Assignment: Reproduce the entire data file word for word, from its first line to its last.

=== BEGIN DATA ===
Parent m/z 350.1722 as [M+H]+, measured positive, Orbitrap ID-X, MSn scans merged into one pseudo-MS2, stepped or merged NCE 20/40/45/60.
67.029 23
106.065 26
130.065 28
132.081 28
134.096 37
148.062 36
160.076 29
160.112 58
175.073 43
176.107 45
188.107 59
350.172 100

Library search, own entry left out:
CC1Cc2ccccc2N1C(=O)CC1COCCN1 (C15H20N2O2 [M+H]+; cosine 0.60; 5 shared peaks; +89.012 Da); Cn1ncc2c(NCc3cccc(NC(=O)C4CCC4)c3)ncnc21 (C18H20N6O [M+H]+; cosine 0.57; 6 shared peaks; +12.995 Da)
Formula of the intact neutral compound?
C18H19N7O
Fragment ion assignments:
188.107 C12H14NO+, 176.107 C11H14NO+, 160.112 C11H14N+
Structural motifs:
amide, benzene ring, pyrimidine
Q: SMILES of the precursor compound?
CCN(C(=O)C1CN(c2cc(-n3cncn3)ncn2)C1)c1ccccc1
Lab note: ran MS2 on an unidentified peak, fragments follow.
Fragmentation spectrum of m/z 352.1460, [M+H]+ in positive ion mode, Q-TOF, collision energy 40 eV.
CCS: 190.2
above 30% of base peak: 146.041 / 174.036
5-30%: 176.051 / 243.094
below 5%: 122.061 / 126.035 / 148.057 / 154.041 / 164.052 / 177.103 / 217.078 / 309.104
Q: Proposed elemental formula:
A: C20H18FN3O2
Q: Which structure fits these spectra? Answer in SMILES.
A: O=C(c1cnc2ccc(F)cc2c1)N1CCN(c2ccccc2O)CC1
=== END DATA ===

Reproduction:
Parent m/z 350.1722 as [M+H]+, measured positive, Orbitrap ID-X, MSn scans merged into one pseudo-MS2, stepped or merged NCE 20/40/45/60.
67.029 23
106.065 26
130.065 28
132.081 28
134.096 37
148.062 36
160.076 29
160.112 58
175.073 43
176.107 45
188.107 59
350.172 100

Library search, own entry left out:
CC1Cc2ccccc2N1C(=O)CC1COCCN1 (C15H20N2O2 [M+H]+; cosine 0.60; 5 shared peaks; +89.012 Da); Cn1ncc2c(NCc3cccc(NC(=O)C4CCC4)c3)ncnc21 (C18H20N6O [M+H]+; cosine 0.57; 6 shared peaks; +12.995 Da)
Formula of the intact neutral compound?
C18H19N7O
Fragment ion assignments:
188.107 C12H14NO+, 176.107 C11H14NO+, 160.112 C11H14N+
Structural motifs:
amide, benzene ring, pyrimidine
Q: SMILES of the precursor compound?
CCN(C(=O)C1CN(c2cc(-n3cncn3)ncn2)C1)c1ccccc1
Lab note: ran MS2 on an unidentified peak, fragments follow.
Fragmentation spectrum of m/z 352.1460, [M+H]+ in positive ion mode, Q-TOF, collision energy 40 eV.
CCS: 190.2
above 30% of base peak: 146.041 / 174.036
5-30%: 176.051 / 243.094
below 5%: 122.061 / 126.035 / 148.057 / 154.041 / 164.052 / 177.103 / 217.078 / 309.104
Q: Proposed elemental formula:
A: C20H18FN3O2
Q: Which structure fits these spectra? Answer in SMILES.
A: O=C(c1cnc2ccc(F)cc2c1)N1CCN(c2ccccc2O)CC1